• Of course, I am a sucker for the stuff, you get a “swag bag” of freebies from ShopFamilyTree.com
So you all know, as the Family Tree First Blogger I have free registration to the conference.  If I wasn't the blogger, I would have already registered, because I know this is going to be good.  What are you waiting for?

Wednesday, February 15, 2012

New post at Family Tree Firsts

My next post on FTF is up.  I hope you enjoy the read.  Living on a Civil War Battlefield puts researching your family from that time into a whole new light.  During the course I read all about troop movements for units that my ancestor were assigned to.  Which of those campaigns they were actually there for I don't know, but I got an odd sensation to read there was a possibility they fought within a mile of my house.

I talk about Button Cody in this post, he was mentioned in the last post too.  He is of the "famous" Cody line that Buffalo Bill is also descended from.  When I found him on the 1890 Veterans Schedule I could not believe what I read about his physical condition.  I now have to find out if those injuries were due to the war.

The photo for this post was sent to my by my long lost distant cousin Debby.  She has been such a help when I got started last year.  We still correspond whenever we find something new to share.  I just love the cousins I have found and the connections I have made!

Week 7 of Abundant Genealogy

 
Week 7 – Historical Documents: Which historical document in your possession are you happy to have? How did you acquire this item? What does it reveal about your ancestors?
A few months after I announced to the family I was looking into its history and genealogy I received a large manila envelope in the mail.  My mother-in-law had sent me everything she had on paper from her mother.  Hand written notes and letters that she photocopied so I would have my own copies for research.  These letters were a goldmine of information for me in piecing together something’s about her family.  I have added to the five initial ones I received, as her cousin has sent me scanned in copies of ones that she has and I scanned more letters during my last visit.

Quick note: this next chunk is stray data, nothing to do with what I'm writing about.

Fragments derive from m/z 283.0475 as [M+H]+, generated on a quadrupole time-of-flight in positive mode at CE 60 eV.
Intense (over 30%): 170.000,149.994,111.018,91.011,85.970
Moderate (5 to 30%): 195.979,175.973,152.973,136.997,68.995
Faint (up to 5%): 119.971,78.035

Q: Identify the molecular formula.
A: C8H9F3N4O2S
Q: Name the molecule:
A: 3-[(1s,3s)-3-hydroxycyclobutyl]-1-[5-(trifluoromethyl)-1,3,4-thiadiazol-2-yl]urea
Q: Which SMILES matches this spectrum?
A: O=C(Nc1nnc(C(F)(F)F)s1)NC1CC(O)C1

Family lore vs. actual truth can be a funny thing.  She knew all about the rumors, myths, and whispers of scandal in the family, but had no idea about the concrete proof.  When I sat down to read the letters I put them in order, oldest to newest, and began to read.  The first two were grandmothers writing to their granddaughter, whom they had last seen when she was a small child.  After that a brother writes, and an uncle writes telling stories about family roots.  Each one was a wonderful peek into life in Maine at the turn of the 20th century.
 
Each also had crumbs of information I gathered to give me clues about where to look next for the family line.  I learned the names of aunts, uncles, and siblings, family lore and family tragedy.  The most poignant of which came from one of the grandmothers written 20 February 1897 “I do not think that I have written correct sentence and do not dare look this over for fear that I shall find so many misspelled words that I shall put it into the fire.  But I know you will have charity for your grandmother when I tell you my Father died when I was a little girl, in Havana Cuba leaving my mother with four little girls and we did not have many school privileges.  But the dear lord has blessed with good children and nice grandchildren.”
 
This one line gave me an opening I could never have dreamed in cracking Eliza Cunningham Greeley’s line.
*Image: ....Tim via photopin cc

Tuesday, February 14, 2012

Still here and chugging along!

Have you ever felt like you are being pulled in too many different directions?  Well that is my life right now.  Not only am I doing family history research but I am active in my youngest child's preschool, active in a history group, write an article every two weeks for our community paper dealing with children, write the Family Tree Firsts Blog, plus all the mom stuff on top of that.  To say I sometimes have to multi-task to get things done is an understatement.

Like when I sit in my car waiting to pick up kids, I read articles on my iPad (when I am not playing Carcassonne on the iPad that is).  At doctor appointments I have been doing most of my writing.  Squeezing in opportunities to get the little things done in my life has become more creative.  Yesterday I found myself making a to-do list very long purely to see how much I could get done in "spare" moments.  You can call me a weirdo, its alright.

I hope to have some great finds for you shortly, as well as some more biographical sketches of families and individuals.  The reorganization of my files is almost done; I am at the point where I am searching through the computer for the picture images my software no longer says it has.  They have to be on the computer somewhere!

*Image: anselm23 via photopin cc

Sunday, February 12, 2012

Papers of the War Department 1784-1800

Thanks to a friend, I was introduced to this amazing website: Papers of the War Department.  It is an ongoing project by the Center for History and New Media, George Mason University. Funding for the project comes from the National Historical Publications and Records Commission and the National Endowment for the Humanities.